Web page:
Solar sector consolidation: Fact or fiction?

Lots of people want to believe consolidation is underway yet most solar companies going insolvent haven't actually been supplying much to the photovoltaic industry.


Consolidation: it’s been one of the most heavily used words in the PV industry over the past couple of years.

Lots of people want to believe it is happening. Some outside observers talk it up, because it helps rationalise the PV industry into becoming an understood segment from the supply side. Some manufacturers (actually, many of them) are desperate for it to happen to reduce the competitive landscape. At the governmental level also, it is a great word to use to show the outside world that (domestic) fiscal prudence is being prioritised over aspirations of global domination (at any cost).

Before returning to some of the issues above, let’s first look and see if the whole consolidation issue has any merit.

There are various ways to approach this question. But since there is rarely any supporting data behind those citing the consolidation word, let’s try a quick back-of-the-envelope analysis now.

The source of the data shown shortly is the January 2014 edition of the NPD Solarbuzz PV Equipment Quarterly report (that tracks discrete production lines over several hundred cell and thin-film makers at the process flow level).

Looking at cell production only (including c-Si cell and thin-film) – and specifically in-house cell production – a fairly good picture can be obtained about whether or not there is consolidation. The production used is just that: in-house production only, and excludes original equipment manufacturers or tolled supply.

The analysis uses annual in-house cell production for 2010 to 2013 (actual) and then adds NPD Solarbuzz forecasts (done bottom-up by each producer) for 2014. Then, the contributions from the top-10, top-20, top-30, top-40, top-50 and top-100 manufacturers are collated, for each of the years 2010 to 2014.

The output is shown in the attached figure. If there was consolidation going on, then the percentage of the market each year supplied by the top-10 and top-20 would show a strong uptick. This would then be carried forward across the other ranges, out to the top-100.

A quick glance at the figure however shows this is clearly not happening. In fact, the share from the top-10 is actually going down, not up, from 43 per cent in 2010 to 38 per cent in 2014. Looking at the top-30 also gives a sense of what is happening, with the contribution from the top-30 held almost static at 69-71 per cent for the five-year period.

This is actually in contrast to module supply statistics – but it should be remembered that increasing module shipments does not actually mean any change to in-house production. Market share contributions from producers of solar PV cells (c-Si and thin-film) by year suggest that consolidation is not happening at the midstream stage of the PV industry.

Figure 1: Solar cell (c-Si & TF) annual share by leading producers

Graph for Solar sector consolidation: Fact or fiction?

Source: NPD Solarbuzz PV Equipment Quarterly, January 2014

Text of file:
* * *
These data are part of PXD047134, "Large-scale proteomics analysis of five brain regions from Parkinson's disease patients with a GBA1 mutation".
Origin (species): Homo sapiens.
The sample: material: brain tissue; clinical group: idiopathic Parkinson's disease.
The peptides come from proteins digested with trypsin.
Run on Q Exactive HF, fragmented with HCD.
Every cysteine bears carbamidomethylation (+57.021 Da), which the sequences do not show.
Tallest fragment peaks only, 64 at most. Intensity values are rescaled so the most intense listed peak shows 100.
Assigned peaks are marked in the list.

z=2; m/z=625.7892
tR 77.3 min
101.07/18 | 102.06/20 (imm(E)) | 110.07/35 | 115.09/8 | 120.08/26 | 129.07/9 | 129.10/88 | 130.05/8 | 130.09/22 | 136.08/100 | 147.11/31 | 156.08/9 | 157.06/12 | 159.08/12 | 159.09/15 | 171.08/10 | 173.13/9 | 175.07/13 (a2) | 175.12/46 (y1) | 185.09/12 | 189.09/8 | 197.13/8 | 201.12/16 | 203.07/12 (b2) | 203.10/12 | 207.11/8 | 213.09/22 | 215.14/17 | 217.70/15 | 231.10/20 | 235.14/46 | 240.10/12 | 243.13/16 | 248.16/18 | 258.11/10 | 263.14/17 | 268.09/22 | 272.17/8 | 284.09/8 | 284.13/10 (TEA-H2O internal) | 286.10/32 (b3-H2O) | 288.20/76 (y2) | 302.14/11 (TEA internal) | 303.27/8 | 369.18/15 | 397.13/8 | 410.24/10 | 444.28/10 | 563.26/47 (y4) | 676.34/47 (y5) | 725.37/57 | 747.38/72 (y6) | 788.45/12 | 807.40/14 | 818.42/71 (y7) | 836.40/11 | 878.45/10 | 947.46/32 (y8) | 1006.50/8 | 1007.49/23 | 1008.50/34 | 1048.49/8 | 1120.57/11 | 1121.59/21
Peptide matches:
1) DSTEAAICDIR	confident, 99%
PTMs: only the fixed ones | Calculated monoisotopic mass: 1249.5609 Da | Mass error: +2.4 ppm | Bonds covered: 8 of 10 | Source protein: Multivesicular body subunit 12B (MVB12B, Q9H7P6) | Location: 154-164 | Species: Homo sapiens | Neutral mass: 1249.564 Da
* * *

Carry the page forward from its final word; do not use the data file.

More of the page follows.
The reality of the consolidation and shakeout is that most of the companies that have got the headline news for going insolvent, or being used as a political tennis ball, were never actually supplying anything to the PV industry. Or if they were, it was pretty low volumes, and not affecting the macro picture.

In fact, despite all the rhetoric surrounding the consolidation buzzword, it is really hard to see that much evidence of this, at least at the solar cell production stage. Yes, the cell stage is somewhat different to the other stages, but it a fairly good metric to use to get the point over and is better than looking at module supply.

Exiting the solar industry is still proving a challenge to many companies clinging to the hope of regaining competitiveness within an end-market flush with growth potential. This can be seen in Europe and China, but also in Korea and India.

Whether a meaningful number of the lower tier cell companies get acquired by market leaders is yet to be seen, or if any of them want to, or are forced to. One could almost surmise that, if many of these companies have limped through the crisis of 2012 and 2013 and are still around and have other revenue streams, why should they seek to offload the PV operations? The market environment is better for most at the start of 2014 and CapEx is coming back for the leading makers (to buy new equipment). Some upgrade spending to cell lines and production can be restarted very quickly for almost all of the top-100 c-Si cell makers.

If the top-10 or top-20 contribution is to reach or exceed the 90 per cent level, then it will be capex that enables this, as opposed to scouting the market for distressed assets. And it is unlikely to be consolidation that gets us to this stage, but more elimination of companies that finally decide to throw in the towel on the PV industry for good or simply have their credit line terminated.

Finlay Colville is vice-president of Solarbuzz. Originally published on Solarbuzz. Reproduced with permission.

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